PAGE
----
Measure the distance around the edges your bunny ears and cut two neopixel strips to fit snugly inside. My strips ended up with 20 neopixels each.
Cut carefully through the center of the copper pads, being sure to leave enough pad on each side for soldering.
Find the "in" end of each cut strip (the arrows should be facing AWAY from that end). Solder 3 color coded wires to each strip: red to 5v, black to G, and white to IN.
The wires should be about 5" long for one strip, and about 10" long for the other. We can trim them down later, so when guesstimating lengths, always err on the side of "too long".
We'll call the one with shorter wires strip #1, and the one with longer wires strip #2.
Look closely at your on/off switch. Figure out which end the battery wants to plug into: this is the male end and we'll leave that one alone. Find the other end (the female end) and snip the connector off with wire cutters.
Splice the long red and black wire attached to strip #2 to the red and black wire coming from the switch.
Solder a 4" red and black wire from the OUT end of strip #1 to the OUT end of strip #2.
Test to be sure your connections are good by hooking up some alligator clips to the remaining free wires. Attach BOTH white wires to A1. Then attach the free red wire coming from strip #1 to VOUT and the free black wire to G on the Circuit Playground.
If all your connections are good, the strips will light up when you plug in your battery and tilt the Circuit Playground. Let's secure the ends of the strips so they don't ever pull out or break while you're wearing the ears.
Cut four pieces of 1/4" clear heat shrink and place them over the end of each strip. Before you shrink them down, squirt some hot glue onto the strand to cover the solder connections. Then while the glue is still wet, use a heat gun to shrink the heat shrink down. This will create an indestructible and waterproof seal for your LED strips.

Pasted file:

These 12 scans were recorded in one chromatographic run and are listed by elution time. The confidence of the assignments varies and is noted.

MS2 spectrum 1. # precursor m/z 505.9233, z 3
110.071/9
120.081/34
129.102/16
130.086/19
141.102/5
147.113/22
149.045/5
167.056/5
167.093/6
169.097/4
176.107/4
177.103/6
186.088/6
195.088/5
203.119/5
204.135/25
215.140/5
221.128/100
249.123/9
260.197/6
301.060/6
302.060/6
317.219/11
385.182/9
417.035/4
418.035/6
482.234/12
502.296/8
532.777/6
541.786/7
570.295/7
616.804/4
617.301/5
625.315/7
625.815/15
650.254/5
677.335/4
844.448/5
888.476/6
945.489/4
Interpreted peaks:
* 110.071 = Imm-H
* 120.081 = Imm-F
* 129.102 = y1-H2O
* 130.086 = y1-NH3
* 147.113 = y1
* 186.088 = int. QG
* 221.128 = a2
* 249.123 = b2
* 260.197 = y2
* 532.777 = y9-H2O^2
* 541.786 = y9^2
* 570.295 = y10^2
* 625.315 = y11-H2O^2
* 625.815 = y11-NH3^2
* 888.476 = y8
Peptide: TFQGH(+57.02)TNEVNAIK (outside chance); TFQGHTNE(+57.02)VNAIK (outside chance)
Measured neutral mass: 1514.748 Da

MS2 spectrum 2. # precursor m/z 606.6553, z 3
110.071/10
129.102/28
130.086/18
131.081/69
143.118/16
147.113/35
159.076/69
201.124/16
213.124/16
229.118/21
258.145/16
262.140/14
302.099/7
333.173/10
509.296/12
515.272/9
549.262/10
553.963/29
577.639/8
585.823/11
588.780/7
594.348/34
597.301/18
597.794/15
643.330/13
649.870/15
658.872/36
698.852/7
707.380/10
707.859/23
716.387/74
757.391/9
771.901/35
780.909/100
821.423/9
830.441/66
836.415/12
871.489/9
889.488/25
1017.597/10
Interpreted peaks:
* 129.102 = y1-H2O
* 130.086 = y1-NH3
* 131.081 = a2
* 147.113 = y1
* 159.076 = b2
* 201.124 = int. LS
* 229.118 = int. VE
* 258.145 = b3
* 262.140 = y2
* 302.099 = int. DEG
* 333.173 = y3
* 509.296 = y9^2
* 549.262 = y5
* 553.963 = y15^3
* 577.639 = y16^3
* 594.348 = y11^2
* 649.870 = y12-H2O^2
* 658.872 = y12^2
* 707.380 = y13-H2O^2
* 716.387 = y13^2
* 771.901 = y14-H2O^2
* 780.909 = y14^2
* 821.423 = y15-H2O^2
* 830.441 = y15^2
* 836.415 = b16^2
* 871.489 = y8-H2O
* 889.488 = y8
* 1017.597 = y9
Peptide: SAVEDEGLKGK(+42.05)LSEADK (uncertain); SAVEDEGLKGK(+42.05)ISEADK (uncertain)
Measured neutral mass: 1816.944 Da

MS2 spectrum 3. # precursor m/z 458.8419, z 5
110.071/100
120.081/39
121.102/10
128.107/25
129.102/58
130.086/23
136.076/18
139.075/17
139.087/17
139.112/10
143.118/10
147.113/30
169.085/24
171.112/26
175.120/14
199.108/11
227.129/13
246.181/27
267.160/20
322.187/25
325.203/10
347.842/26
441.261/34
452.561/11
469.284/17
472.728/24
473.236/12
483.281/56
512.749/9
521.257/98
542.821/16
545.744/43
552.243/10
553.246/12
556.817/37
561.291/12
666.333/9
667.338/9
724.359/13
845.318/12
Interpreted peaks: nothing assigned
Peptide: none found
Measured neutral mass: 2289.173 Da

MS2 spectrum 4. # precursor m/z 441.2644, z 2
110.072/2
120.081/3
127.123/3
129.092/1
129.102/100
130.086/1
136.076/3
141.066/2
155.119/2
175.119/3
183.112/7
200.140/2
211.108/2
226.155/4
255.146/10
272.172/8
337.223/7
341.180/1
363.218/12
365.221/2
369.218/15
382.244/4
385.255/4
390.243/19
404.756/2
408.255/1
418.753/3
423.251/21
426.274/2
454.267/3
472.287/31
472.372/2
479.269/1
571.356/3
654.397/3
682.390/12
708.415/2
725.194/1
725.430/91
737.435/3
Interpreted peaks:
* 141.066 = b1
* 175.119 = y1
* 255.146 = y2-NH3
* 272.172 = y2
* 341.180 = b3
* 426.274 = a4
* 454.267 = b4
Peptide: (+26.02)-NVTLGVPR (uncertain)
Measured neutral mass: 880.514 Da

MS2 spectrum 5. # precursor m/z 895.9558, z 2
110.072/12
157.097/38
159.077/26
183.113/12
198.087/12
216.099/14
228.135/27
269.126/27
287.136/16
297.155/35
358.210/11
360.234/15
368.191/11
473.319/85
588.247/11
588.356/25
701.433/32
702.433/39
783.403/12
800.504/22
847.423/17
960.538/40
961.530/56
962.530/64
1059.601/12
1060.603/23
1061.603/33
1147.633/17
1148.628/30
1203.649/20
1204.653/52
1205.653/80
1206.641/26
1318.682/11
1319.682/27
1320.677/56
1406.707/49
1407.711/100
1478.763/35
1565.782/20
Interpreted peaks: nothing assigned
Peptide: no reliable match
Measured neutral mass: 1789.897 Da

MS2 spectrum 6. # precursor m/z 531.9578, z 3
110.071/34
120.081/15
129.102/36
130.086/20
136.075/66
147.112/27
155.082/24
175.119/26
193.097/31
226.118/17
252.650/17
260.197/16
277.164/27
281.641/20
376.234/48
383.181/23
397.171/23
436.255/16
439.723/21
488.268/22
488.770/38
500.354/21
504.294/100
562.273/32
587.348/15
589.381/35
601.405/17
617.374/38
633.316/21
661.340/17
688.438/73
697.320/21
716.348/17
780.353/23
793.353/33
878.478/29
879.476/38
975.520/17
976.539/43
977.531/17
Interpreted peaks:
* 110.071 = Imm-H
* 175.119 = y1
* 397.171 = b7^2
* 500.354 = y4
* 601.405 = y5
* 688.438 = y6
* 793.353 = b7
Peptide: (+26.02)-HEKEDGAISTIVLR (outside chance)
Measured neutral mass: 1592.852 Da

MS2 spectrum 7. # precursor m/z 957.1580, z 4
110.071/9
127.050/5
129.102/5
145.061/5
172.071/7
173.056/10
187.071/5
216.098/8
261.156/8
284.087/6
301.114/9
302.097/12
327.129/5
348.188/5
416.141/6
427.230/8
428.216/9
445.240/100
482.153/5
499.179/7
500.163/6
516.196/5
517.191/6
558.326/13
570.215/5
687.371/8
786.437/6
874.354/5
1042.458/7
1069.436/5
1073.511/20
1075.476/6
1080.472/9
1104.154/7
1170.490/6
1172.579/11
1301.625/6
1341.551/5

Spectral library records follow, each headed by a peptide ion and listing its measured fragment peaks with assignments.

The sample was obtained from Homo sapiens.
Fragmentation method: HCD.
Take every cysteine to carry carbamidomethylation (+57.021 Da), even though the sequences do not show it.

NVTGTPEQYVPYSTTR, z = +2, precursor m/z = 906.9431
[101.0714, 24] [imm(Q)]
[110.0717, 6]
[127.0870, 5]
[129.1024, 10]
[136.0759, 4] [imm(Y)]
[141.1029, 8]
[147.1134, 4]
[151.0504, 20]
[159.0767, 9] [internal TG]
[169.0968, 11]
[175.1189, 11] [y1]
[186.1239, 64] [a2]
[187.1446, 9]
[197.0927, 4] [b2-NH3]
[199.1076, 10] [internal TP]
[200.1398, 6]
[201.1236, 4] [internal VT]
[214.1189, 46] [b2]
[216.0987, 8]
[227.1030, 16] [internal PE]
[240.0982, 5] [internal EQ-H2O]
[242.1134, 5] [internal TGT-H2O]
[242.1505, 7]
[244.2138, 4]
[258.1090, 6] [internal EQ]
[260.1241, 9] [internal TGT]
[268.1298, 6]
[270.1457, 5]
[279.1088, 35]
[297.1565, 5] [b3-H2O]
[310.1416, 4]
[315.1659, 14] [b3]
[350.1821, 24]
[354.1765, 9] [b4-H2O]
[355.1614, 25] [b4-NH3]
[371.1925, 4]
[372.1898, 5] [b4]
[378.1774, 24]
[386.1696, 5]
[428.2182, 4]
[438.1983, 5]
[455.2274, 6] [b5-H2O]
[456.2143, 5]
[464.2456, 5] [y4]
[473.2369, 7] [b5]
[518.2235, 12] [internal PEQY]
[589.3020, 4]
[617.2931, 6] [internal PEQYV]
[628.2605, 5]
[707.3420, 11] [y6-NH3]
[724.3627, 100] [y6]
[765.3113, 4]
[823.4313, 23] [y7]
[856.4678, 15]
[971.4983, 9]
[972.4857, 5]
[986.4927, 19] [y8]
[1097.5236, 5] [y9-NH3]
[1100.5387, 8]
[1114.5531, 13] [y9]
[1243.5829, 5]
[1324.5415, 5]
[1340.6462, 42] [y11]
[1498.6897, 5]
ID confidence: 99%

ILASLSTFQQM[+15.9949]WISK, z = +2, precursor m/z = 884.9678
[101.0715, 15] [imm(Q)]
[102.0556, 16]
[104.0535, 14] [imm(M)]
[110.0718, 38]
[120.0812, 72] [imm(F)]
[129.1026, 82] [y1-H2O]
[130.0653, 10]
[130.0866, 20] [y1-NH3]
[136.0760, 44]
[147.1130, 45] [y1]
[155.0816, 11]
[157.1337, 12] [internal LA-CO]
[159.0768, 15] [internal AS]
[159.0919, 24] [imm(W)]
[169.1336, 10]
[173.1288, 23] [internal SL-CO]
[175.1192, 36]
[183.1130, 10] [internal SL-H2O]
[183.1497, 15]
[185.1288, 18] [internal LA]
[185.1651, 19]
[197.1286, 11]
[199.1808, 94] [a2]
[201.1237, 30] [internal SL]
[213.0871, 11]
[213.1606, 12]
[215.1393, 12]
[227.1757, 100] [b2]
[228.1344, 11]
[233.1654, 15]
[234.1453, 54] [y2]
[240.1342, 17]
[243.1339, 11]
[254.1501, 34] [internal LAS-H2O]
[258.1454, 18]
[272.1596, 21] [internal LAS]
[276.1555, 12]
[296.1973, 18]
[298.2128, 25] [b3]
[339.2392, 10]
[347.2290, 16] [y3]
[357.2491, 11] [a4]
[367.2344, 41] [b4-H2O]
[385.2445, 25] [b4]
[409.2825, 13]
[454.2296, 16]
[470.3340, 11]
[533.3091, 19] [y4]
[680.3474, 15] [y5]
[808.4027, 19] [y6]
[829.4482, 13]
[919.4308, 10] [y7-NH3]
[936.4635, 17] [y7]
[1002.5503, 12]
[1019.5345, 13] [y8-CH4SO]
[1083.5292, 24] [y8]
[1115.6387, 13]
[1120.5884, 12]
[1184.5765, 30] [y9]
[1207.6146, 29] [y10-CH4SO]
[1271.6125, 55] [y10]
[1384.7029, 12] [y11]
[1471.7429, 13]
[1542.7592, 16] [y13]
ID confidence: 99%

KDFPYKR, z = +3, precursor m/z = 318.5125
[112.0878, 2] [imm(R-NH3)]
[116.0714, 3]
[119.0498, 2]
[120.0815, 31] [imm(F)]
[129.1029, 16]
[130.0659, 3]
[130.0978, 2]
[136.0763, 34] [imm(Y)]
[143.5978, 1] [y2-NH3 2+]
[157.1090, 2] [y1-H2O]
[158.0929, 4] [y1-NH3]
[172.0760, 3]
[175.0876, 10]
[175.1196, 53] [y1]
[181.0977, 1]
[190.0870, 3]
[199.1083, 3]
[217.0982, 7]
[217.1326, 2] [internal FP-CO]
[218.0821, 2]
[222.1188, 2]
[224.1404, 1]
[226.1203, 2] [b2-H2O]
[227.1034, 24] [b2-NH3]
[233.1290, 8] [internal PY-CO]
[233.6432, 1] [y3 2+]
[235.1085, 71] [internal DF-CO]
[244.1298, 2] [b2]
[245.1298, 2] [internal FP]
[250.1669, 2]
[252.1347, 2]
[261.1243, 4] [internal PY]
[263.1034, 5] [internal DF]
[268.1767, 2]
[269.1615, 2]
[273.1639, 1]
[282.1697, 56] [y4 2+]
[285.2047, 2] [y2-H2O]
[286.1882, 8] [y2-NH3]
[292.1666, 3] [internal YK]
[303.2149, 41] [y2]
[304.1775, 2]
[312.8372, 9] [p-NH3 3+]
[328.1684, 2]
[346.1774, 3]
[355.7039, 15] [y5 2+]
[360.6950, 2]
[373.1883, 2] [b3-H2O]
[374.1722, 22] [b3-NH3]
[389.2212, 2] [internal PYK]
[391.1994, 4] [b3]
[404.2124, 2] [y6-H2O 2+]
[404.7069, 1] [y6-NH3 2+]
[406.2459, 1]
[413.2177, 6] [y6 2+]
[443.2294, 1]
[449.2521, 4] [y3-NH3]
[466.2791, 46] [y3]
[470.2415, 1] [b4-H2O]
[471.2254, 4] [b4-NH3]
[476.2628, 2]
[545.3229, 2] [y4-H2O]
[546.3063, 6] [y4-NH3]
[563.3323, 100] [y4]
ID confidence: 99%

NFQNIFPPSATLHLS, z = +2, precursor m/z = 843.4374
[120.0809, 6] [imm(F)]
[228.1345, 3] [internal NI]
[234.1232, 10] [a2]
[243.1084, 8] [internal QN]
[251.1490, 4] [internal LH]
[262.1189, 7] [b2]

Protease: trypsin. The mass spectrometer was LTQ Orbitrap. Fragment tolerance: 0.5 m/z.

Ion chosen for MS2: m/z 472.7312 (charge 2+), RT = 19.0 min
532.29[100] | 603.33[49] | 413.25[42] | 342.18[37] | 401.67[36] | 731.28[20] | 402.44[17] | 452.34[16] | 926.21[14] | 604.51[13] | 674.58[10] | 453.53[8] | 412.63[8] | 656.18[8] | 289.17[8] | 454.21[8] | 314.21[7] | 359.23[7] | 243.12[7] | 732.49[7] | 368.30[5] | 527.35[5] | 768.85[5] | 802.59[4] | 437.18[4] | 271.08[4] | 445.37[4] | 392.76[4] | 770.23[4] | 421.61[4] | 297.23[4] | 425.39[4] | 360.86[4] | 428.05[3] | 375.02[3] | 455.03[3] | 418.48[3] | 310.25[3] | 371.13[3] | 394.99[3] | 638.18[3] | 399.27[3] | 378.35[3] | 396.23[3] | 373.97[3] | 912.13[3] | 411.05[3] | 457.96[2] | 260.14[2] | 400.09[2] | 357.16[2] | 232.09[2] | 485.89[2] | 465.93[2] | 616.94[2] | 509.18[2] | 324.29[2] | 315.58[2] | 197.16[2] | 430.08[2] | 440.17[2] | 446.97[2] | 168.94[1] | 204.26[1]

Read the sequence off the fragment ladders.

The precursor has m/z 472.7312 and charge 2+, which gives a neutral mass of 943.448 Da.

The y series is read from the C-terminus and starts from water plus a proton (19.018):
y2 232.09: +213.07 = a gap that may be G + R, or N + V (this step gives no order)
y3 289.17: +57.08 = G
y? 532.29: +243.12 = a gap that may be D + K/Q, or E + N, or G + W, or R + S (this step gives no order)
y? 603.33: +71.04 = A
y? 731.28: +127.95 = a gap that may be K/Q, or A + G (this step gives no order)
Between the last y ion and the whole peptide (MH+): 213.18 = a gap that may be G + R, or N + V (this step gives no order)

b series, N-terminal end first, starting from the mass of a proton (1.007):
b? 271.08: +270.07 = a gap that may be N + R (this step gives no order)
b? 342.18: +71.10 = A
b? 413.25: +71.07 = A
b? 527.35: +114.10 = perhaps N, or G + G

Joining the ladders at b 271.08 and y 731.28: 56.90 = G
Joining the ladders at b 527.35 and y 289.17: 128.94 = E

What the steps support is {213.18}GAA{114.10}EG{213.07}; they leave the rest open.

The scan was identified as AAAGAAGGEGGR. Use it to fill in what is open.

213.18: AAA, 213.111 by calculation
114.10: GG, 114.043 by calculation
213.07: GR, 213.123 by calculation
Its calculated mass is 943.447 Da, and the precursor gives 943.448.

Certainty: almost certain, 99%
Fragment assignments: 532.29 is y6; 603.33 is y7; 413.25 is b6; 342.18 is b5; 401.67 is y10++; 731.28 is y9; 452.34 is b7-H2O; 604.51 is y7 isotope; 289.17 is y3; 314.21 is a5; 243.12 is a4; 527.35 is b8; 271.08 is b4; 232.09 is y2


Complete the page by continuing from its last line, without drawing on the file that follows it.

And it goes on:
Use a thread ripper to carefully remove both ears from the headband.
Fold the neopixel strip gently in half with the lights facing outwards. Slip the strips up inside the ears to be sure they fit.
Orient the ears so the animation runs from left to right when you tilt the board to the right, and vice versa. Think about how it's going to sit on your head and be sure it makes sense to you. It's easy to get the ears on backwards, so take a minute and be sure you've got things laid out right.
Once you're SURE you've got the layout right, remove the neopixel strand from one ear and turn the ear inside out.
The Circuit Playground needs to be oriented carefully for the tilt sensors to work right. Mark the top and bottom with respect to the ground and sky while the ears are on. Don't just align it with the ear's top and bottom since the ear will be on your head at an angle.
Sew the Circuit Playground onto the back panel of the ear through the unused pads. You can also use your thread ripper to cut a small slit in the back of the ear to make the USB port accessible, in case you want to change or adjust the code later on.
Turn the ear right-side out again and replace the neopixel strip. Stuff the battery inside the opposite ear. Test your orientation again! The Circuit Playground should be on the BACK of one ear and the USB port should be perpendicular to the ground. Be sure the animation on both ears is running in the correct direction.
We'll need to be able to get to the battery for charging. Cut a small hole near the bottom of the battery-containing ear and slip the JST connector through before plugging it into the switch. This way it will be on the outside, so you can easily hook it up to the charger.
Place the switch on the back of the headband between the ears. Stuff the wires inside the ears and sew them to the headband, being sure you can still get to the JST connector.